The more I think about it and look at this passage, though, the more I suspect that both sets of translators got it wrong. Their error (besides "already knowing what it means" before examining the text) was assuming that verse 16 and 17 are a single sentence separate from verses 14 and 15 before them (and forgetting that Paul is legendary for run-on sentences). If, instead, verse 16 is a dependent clause in the same sentence as 14, we don't need an "is" at all to understand it. Consider this alternate reading of the passage (picking up in verse 15):

". . .from childhood you have known the holy writings (which have the power of wisdom to produce faith in Christ Jesus): every writing inspired by God and useful for teaching. . ." etc.

In other words, the writings which Paul is saying have the power of wisdom to produce faith are those writings which (1) are inspired by God, and (2) are therefore profitable for teaching and all the rest of it. That is, Paul is using the fact that a given writing is God-breathed (as opposed to all th other writing "out there"), as a point of qualification for it's being used for teaching the believer. Stated plainly, "If God inspired it, then it's worth using for teaching." Put that way, it's kind of a no-brainer, don't you think?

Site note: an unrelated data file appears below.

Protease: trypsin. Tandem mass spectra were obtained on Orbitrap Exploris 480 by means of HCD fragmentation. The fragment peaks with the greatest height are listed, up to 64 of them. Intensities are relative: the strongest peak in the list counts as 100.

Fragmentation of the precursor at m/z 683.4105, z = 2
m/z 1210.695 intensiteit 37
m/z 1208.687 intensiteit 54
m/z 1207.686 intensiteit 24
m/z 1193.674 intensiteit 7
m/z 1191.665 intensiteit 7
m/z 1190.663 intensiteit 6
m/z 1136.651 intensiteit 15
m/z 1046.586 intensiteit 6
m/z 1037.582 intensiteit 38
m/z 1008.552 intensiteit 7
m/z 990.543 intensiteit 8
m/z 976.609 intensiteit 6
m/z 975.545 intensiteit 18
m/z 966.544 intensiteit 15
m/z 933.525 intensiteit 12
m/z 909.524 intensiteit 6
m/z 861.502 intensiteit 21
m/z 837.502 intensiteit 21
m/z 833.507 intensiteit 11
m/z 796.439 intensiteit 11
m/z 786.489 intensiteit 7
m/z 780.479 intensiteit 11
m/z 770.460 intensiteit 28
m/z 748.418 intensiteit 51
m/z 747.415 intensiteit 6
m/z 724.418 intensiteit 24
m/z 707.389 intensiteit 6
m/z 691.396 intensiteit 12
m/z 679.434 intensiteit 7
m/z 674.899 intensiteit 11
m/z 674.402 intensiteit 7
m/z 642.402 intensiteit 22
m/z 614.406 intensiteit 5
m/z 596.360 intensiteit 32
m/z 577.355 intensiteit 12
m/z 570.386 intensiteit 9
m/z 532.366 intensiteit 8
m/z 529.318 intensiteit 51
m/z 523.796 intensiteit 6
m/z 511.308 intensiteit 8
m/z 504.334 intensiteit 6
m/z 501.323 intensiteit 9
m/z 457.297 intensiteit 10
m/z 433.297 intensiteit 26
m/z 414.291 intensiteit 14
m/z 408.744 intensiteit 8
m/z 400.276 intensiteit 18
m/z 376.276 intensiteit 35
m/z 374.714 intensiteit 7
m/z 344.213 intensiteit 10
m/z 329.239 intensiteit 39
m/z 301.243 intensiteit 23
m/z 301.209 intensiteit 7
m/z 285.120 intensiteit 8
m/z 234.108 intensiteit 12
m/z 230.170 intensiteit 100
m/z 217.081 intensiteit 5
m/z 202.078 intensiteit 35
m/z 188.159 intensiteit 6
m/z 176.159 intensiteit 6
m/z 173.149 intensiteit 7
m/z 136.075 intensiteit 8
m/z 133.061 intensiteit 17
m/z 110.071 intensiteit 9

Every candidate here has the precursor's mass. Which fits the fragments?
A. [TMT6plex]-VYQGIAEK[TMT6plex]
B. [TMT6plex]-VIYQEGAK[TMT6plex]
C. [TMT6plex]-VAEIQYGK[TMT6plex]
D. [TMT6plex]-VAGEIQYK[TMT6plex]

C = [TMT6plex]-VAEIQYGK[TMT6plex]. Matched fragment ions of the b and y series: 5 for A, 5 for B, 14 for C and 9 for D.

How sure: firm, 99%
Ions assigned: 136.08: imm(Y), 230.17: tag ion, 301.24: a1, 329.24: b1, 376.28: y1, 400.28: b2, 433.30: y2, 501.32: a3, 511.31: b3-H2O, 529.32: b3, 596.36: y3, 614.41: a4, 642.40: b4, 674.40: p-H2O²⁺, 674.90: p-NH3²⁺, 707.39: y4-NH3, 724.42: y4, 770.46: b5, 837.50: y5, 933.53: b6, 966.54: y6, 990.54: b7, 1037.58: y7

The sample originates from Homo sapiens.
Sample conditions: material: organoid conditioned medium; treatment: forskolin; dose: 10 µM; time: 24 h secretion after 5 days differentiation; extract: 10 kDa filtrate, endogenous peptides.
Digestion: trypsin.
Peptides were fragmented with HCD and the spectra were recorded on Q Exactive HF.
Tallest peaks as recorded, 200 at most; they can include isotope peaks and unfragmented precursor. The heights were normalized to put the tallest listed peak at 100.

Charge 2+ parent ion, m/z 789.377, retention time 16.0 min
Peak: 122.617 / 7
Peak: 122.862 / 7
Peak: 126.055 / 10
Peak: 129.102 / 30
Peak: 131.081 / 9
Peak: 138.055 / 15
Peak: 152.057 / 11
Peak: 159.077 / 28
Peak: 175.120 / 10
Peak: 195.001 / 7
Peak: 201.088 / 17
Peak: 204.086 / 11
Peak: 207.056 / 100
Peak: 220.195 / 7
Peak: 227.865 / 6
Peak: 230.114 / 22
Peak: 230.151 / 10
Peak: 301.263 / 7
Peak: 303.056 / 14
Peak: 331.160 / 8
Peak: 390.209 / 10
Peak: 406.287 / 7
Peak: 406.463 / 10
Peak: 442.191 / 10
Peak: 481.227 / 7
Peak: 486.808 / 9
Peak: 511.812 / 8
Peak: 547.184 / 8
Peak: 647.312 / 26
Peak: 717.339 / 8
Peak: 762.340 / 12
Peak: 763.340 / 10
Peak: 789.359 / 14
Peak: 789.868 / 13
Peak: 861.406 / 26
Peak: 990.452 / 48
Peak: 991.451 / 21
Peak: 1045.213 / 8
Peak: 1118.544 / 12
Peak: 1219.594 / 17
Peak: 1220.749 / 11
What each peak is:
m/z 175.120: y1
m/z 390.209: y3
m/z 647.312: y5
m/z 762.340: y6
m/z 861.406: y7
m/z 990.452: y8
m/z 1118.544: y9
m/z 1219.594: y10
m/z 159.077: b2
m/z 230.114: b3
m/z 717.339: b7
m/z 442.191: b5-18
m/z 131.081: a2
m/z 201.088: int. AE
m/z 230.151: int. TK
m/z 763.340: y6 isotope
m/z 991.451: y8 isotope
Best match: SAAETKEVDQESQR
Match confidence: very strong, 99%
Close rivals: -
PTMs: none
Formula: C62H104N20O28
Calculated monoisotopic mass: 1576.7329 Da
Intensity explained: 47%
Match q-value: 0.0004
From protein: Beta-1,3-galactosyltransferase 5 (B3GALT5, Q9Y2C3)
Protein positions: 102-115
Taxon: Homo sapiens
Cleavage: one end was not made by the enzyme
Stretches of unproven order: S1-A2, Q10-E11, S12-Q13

To use this passage as it has been used for centuries, as a divine imprimatur over a Biblical canon that did not exist for another 200-plus years is nonsense. I have been told before that "God intended to inspire the canonical council to put all these books together as His word, and so inspired Paul to state that's what they were." This is circular reasoning. . .saying that "the Bible is the Word of God, therefore it says it is the Word of God" only makes sense if you start with the assumption that it's the inspired, inerrant word of God. Paul in this passage said no such thing.